Dark green circles are Connemara marble

Where does that green marble in the stairs of the library side of the Chicago Cultural Center come from?

Italian Carrara marble adorns the stairs, walls, and ceiling. Other portions of the building are covered in granite from the South. These green spheres, however, are a kind of stone called Connemara marble, which comes from West Ireland. It’s often used for jewelry.

Why does the Chicago Temple entrance on Clark St. say “First Methodist Episcopal Church?

The congregation broke ground on their new building in 1922. The planned name was The First Methodist Episcopal Church-‘City Temple’. The Pastor changed the name from City Temple to The Chicago Temple during construction. In 1939 the Methodist Episcopal Church merged with other branches of Methodism, becoming the regular ole’ “Methodist Church.” 1968 marked even further unification, thus “United Methodist Church.”

Those last two questions come up with some frequency on the Loop Interior Architecture Walking Tour.

— Amanda Scotese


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Private Tour Coordinator and Tour Guide

There is no shortage of things to discover in Chicago—I love being an urban explorer and uncovering its hidden places. I have an MA in Public History from Loyola University Chicago, and I have worked as a museum educator and kindergarten teacher. My desire to learn new things fuels my passion for educating others, which I get to experience every day as a Chicago tour guide. I live in the northern neighborhood of Rogers Park.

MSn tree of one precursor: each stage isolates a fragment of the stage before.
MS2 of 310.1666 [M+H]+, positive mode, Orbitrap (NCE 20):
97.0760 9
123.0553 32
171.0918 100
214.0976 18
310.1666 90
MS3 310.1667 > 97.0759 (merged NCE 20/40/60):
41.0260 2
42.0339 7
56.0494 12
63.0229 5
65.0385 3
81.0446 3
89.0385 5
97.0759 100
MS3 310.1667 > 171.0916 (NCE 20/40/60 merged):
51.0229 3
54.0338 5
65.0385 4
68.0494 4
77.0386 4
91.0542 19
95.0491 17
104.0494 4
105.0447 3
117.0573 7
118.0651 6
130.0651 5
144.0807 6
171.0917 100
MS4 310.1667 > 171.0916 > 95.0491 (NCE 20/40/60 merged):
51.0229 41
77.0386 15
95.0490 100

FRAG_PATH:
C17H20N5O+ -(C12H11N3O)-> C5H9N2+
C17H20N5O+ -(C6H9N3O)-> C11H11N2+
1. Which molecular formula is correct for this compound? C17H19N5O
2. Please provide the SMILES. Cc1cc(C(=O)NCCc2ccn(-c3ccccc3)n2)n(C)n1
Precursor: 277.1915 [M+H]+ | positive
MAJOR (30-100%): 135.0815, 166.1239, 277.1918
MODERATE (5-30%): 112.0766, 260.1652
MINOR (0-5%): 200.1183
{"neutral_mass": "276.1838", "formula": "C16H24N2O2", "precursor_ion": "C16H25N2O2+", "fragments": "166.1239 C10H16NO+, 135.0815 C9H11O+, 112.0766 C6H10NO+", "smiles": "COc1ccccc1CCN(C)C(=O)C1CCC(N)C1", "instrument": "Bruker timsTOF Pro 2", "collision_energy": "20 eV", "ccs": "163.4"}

“Our guide Ellen was exceptional and gifted with a great personal touch.”


Tour Guide

Whether you are a first-time visitor or a lifelong resident, the vibrant history and modern majesty of Chicago never ceases to amaze. I’m a graduate of Columbia College with an M.A. in Interdisciplinary Art. I’ve worked for many years as an educator at City Colleges of Chicago. As tour guide at Chicago Detours, I integrate my enthusiasm for culture and architecture with my passion as an educator. West Town/Noble Square area is home for me.

“Jen was a perfect storyteller and kept us spellbound for hours.”


Tour Guide

With our Chicago neighborhoods, vibrant cultural institutions and nearly two centuries of larger-than-life stories, there’s never a dull moment here! I’m a fifth generation Chicagoan and a graduate of Washington University in St. Louis. In addition to guiding tours, I’m a creative writer and amateur genealogist. I also enjoy the city’s dynamic theater scene. You can also read overlooked stories from 19th-century newspapers on my “Second Glance History” blog. I live in River North.


Tour Guide

Chicago is unique as it always evolves into the future while holding on to the past. I’m fascinated by how people latch on to old architecture but happily pave over others. My background is in theater and performance and I’ve been a tour guide here for more than 10 years. Currently I’m finishing my Master’s in Public History at Loyola University because I love to teach the history of this scrappy city. I’m in the Edgewater neighborhood.